Born Nov. 18: Alan Shepard
By Michael Baadke
The forever stamp honoring American astronaut Alan Shepard (Scott 4527) was issued May 4, 2011, in a set of two stamps that also honored the Messenger Mission that sent the first spacecraft to orbit Mercury.
Alan Bartlett Shepard, Jr., was born Nov. 18, 1923, in East Derry, N.H. He graduated from the United States Naval Academy in 1944 and served in the Pacific on the Fletcher-class destroyer USS Cogswell during World War II.
He attended the U.S. Navy Test Pilot School at Patuxent in 1950 and was involved in testing and developing aircraft for several years.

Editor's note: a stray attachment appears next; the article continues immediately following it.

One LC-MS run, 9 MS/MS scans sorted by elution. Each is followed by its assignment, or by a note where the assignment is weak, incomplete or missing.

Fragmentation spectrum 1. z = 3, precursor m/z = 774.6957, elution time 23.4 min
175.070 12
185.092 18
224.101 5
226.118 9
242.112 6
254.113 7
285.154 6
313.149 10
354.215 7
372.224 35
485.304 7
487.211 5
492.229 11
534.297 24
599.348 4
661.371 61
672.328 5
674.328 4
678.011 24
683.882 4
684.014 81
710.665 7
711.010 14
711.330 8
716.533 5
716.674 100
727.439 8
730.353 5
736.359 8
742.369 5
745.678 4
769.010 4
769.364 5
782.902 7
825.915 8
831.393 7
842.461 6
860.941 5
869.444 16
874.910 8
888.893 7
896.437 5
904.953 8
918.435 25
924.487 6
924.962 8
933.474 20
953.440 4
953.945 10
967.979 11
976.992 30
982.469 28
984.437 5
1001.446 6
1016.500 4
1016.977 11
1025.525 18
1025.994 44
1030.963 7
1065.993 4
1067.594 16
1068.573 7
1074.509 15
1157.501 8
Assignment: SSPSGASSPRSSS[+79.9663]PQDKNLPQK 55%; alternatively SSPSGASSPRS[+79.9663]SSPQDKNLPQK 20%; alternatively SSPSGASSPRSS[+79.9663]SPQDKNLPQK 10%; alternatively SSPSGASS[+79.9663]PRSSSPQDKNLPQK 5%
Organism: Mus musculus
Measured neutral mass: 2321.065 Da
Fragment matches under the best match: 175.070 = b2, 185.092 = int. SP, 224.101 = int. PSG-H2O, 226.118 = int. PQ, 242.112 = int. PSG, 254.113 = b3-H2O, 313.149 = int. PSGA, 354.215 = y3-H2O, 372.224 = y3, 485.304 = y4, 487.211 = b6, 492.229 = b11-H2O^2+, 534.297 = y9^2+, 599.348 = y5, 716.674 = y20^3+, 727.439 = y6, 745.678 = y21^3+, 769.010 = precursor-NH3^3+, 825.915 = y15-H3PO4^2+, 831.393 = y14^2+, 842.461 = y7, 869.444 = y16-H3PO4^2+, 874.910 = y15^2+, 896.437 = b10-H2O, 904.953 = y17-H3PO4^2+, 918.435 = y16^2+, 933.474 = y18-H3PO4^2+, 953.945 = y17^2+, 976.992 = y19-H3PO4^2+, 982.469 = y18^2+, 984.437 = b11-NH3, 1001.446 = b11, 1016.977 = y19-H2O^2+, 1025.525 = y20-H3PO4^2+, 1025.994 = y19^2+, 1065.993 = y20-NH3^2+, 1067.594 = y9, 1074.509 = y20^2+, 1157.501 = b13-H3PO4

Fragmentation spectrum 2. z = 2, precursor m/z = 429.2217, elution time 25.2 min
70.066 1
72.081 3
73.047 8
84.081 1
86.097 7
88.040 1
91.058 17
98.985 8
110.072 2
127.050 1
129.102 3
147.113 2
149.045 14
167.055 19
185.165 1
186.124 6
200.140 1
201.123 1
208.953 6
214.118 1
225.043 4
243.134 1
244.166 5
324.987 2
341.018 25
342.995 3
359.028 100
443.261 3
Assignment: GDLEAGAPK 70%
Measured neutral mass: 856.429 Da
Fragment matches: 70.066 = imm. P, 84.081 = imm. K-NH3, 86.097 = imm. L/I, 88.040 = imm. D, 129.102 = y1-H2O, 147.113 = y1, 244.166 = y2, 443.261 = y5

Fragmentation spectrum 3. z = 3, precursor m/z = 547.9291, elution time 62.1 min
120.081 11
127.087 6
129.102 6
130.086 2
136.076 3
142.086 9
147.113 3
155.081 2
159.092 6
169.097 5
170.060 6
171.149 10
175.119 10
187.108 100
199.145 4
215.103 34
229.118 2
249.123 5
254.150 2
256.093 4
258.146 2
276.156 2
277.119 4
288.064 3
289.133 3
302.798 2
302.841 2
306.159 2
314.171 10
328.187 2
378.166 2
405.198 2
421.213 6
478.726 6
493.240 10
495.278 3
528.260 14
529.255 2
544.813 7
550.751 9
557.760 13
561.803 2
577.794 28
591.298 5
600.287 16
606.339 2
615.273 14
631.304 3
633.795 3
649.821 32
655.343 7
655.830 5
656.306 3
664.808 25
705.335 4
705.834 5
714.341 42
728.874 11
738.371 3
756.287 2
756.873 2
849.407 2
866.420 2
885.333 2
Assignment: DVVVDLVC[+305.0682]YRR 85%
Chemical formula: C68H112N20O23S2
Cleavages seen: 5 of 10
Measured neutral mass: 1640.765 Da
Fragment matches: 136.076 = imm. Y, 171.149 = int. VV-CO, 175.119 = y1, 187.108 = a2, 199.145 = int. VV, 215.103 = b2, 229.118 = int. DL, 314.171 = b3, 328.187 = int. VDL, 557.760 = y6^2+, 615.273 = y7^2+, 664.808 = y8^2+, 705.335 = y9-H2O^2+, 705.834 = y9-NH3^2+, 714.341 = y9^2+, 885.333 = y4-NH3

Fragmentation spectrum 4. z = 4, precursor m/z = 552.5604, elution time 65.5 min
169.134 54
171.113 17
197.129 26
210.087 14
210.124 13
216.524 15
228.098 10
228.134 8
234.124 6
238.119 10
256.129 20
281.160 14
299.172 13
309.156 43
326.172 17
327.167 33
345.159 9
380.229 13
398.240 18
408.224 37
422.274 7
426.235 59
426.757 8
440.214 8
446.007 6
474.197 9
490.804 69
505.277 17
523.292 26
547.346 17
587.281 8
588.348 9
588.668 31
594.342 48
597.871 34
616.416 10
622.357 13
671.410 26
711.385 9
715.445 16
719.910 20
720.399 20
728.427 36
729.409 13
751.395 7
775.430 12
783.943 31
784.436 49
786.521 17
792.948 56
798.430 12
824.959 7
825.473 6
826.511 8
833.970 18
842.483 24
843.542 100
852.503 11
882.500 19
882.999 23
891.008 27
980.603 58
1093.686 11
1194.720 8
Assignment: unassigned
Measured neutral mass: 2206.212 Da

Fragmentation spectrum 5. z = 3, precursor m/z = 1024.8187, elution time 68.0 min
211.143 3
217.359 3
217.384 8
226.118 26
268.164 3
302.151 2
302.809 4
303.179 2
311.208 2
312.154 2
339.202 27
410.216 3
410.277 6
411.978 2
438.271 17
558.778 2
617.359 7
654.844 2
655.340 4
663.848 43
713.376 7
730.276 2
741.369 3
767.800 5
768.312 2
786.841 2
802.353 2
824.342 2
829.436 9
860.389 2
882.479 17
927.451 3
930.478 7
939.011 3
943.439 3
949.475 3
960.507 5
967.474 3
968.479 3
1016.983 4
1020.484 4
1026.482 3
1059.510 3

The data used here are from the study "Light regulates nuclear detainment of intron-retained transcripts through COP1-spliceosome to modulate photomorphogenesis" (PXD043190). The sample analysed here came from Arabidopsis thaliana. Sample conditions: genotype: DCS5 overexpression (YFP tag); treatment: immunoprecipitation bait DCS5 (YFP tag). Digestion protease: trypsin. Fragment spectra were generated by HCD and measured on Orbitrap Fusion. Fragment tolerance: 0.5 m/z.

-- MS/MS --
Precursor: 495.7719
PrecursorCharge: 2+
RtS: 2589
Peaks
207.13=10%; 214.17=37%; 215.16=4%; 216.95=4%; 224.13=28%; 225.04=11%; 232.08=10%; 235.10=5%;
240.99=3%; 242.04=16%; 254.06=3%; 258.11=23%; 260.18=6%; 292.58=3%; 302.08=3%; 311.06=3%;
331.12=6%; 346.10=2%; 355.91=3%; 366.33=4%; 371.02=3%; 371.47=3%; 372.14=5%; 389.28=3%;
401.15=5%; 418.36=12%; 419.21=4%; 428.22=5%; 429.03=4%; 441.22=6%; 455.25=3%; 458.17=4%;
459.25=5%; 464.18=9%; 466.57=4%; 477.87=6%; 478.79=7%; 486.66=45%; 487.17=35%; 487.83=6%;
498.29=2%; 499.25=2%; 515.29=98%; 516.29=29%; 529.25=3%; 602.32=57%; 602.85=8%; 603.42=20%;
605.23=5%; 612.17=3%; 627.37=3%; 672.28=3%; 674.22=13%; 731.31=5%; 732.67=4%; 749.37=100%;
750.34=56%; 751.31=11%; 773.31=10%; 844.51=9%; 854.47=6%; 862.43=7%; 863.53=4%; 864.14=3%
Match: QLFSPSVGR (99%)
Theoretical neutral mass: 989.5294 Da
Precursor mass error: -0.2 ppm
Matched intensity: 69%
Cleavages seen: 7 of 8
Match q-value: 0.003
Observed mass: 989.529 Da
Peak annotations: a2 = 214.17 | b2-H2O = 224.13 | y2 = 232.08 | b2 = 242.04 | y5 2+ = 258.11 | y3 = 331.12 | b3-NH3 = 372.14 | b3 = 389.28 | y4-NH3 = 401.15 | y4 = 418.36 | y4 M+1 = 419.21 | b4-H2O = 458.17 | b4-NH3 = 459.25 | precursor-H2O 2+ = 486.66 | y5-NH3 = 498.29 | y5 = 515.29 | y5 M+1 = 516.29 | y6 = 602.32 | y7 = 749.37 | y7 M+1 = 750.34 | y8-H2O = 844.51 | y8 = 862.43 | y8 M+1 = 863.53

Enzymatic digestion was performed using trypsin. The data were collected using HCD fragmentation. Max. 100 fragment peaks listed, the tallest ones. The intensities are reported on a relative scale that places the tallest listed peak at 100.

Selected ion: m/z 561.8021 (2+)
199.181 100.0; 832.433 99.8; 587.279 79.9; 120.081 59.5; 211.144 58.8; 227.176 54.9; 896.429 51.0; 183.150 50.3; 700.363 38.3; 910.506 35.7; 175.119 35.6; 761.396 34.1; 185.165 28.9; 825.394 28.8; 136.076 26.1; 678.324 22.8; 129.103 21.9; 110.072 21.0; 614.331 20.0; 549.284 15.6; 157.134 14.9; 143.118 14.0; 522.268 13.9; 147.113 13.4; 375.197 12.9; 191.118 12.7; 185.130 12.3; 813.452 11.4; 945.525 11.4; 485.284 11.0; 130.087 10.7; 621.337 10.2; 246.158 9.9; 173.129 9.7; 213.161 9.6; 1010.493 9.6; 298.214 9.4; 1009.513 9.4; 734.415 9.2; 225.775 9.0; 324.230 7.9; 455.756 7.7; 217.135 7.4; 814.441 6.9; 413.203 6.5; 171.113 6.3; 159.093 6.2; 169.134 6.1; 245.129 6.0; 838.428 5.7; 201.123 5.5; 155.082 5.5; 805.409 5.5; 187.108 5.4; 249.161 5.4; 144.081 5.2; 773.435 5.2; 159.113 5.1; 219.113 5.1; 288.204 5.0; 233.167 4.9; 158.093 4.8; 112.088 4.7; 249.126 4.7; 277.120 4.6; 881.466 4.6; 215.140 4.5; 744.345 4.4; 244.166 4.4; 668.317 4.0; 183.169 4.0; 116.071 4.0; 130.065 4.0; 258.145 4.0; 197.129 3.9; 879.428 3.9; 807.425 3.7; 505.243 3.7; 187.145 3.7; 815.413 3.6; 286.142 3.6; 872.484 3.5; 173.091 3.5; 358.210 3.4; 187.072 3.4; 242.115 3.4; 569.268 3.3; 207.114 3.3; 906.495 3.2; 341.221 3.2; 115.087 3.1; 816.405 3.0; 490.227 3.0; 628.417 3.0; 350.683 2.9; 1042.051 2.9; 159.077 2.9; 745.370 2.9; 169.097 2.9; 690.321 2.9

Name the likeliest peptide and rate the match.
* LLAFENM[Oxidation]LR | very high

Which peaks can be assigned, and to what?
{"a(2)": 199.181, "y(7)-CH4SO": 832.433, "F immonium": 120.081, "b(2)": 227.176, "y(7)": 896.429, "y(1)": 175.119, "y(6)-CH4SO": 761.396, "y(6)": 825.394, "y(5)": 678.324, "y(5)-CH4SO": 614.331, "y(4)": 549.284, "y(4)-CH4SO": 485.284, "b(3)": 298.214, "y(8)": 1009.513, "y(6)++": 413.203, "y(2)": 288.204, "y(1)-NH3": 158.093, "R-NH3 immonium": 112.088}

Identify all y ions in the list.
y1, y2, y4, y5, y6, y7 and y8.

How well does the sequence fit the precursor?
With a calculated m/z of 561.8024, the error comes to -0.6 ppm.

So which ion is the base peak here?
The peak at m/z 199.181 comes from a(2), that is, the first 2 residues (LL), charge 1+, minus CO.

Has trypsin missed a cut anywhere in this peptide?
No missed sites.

In 1959, Shepard was named to the NASA Mercury program, and he became the first American to travel into space on May 5, 1961, in the Freedom 7 spacecraft. After his 15-minute sub-orbital flight, he returned to a hero’s welcome and a ticker-tape parade.
Grounded for several years because of an inner ear disorder, Shepard was designated as chief of NASA’s Astronaut Office. The inner ear affliction was surgically corrected in 1968, and Shepard embarked on his second space flight on Jan. 13, 1971, as spacecraft commander of Apollo 14.
At 47 years old, Shepard became the oldest person to walk on the moon. He’s also known for being the only person to drive a golf ball on the lunar surface.
Shepard retired with the rank of rear admiral in 1974. He died Aug. 25, 1998.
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